There's not much more that can be said by me about Ghosts except to wonder in awe at how hauntingly beautiful and utterly complementary the music is. The same observation applies to a wide range of pieces including Sideways to the Sun, The Blind Can't Lead the Blind and Everything Will Be Alright, to name just a few.
I suppose, looking back, it's astonishing how some of these verses slipped under the radar and into the public domain. It's well documented that I'd served an apprenticeship of sorts at the school of the Liverpool poets, where autobiographical writing, no matter how painful the personal experience, was the heart of the "pop" work.
Of course, there were myriad ways of dressing up a central idea. Quite often it was fun experimenting with different methodologies. But in getting at the core truth the question of one's past usually had to be addressed. And how can a real past, individual or communal, be ascertained in the very real present?
It's a tribute to the group ethic Horslips was founded on that our various individual, and often idiosyncratic, voices (which undoubtedly enriched the overall narrative), were not simply accommodated but warmly embraced.
Eamon Carr, email to the site, October 2010
Ghosts is one of my very fave songs. Eamon's lyrics at their best, Jim's brilliant incorporation of The Cuilin, my melody.
Barry Devlin, email to the site, October 2010
It is my favourite of all Horslips songs, which in itself is some accolade. I wouldn't have anything to say about its cultural or historic importance, although musically and lyrically it's the perfect match. Emotionally, well, I could go on forever. You see the final verse has brought me to tears on more occasions than I'd care to admit. Tears for anyone who has fucked up and regretted it, tears for anyone who has been unceremoniously dumped, loved and lost...and mostly tears for the darkest hours of my own past. The ghostly shadows of recollection are always there no matter how happy and content the present may be. It's a song that, if good sense prevailed, would be regarded as a classic ballad by the global mainstream. There's always tomorrow.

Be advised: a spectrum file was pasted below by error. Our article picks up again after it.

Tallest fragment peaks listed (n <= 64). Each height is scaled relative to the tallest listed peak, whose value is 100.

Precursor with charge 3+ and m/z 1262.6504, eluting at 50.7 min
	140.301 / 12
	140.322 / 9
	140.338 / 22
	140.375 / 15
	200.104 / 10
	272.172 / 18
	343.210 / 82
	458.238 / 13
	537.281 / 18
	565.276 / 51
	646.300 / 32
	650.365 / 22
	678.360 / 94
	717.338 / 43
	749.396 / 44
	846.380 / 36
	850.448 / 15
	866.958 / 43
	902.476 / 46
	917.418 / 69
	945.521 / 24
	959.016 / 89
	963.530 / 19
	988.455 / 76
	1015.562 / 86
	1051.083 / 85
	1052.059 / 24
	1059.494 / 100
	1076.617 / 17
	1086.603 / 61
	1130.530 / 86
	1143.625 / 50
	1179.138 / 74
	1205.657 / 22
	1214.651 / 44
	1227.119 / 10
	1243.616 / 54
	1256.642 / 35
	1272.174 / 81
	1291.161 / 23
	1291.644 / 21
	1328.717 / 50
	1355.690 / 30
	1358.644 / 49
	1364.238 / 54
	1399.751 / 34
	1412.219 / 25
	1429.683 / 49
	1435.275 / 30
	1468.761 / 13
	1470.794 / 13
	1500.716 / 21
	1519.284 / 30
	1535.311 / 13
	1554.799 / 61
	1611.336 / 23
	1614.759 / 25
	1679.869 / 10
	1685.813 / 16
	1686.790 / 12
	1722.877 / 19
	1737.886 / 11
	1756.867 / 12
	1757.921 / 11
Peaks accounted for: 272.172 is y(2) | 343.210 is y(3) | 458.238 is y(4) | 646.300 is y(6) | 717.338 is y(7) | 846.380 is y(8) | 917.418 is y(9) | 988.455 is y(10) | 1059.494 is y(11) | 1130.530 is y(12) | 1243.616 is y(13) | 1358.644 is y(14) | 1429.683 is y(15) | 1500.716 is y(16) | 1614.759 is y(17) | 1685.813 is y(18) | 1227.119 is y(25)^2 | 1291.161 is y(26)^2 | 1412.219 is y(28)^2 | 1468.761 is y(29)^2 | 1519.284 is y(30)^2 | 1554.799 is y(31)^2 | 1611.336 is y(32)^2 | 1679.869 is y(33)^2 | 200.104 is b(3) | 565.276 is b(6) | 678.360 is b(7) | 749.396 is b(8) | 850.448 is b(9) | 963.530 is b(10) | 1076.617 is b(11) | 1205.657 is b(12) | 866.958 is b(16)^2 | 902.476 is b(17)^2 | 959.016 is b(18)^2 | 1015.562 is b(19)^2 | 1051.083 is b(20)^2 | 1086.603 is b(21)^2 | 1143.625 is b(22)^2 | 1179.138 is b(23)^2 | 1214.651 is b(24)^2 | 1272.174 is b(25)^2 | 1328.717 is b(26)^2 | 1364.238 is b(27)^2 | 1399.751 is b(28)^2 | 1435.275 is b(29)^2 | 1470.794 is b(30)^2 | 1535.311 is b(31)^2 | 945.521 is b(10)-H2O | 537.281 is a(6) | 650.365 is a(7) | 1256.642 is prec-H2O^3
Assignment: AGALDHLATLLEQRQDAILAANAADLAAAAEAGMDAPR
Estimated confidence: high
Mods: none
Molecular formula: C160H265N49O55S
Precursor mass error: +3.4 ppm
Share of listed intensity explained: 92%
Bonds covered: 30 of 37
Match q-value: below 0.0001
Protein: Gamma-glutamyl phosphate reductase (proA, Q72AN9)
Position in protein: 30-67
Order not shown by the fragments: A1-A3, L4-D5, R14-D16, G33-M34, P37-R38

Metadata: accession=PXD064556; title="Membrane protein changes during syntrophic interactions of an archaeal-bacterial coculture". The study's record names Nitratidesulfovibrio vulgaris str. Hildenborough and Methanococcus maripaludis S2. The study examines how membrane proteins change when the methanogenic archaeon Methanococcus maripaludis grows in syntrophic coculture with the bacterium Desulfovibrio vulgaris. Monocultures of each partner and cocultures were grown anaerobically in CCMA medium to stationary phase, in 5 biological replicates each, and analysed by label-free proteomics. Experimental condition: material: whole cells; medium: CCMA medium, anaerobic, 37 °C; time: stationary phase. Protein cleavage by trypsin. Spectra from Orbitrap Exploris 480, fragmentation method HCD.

Mark Cunningham, email to the site, October 2010
It's played in A, with the chords being A-E-F#m-D, or so I have gathered from watching Johnny play it on Youtube, although I can't get the voice as high, so I play it in G-D-Em-C.
Donnacha Kavanagh, Comeback Horslips Guestbook, October 15, 2007
'In the time we that were away a lot of good things happened, but a lot of strange and wonderful things happened too and a lot of people who would have liked to be here tonight can't be here because they're not here any longer. We lost people from our own crew, Paul Verner and Billy Louthe and I'm sure all of you have lost people that you knew and loved and who were alive last time we were here. This is for you and for them...it's called Ghosts'
"looking glass"As far as I can tell the word 'mirror' is only used twice in Horslips lyrics: HTMSTP "Hall of Mirrors" and SSTT "Unapproved Road". Sort of an alpha and omega word, it would seem. But just now listening to Ghosts -- which is now linked in my thoughts with David Creedon's current Exhibit -- and there's the line 'ghosts in my looking glass/voices in the hall'
Lee Templeton, Comeback Horslips Guestbook, March 14, 2007
See also Ghosts of the Faithful Departed, a photographic evocation by David Creedon
"pack your bags and move on out/We don't ever want your back"Archival article in The New York Times, "The Irish Eviction War.; Ardnacrusha Tenants Stoutly Resist The Police, The New York Times, September 28, 1887 (Full article in PDF format)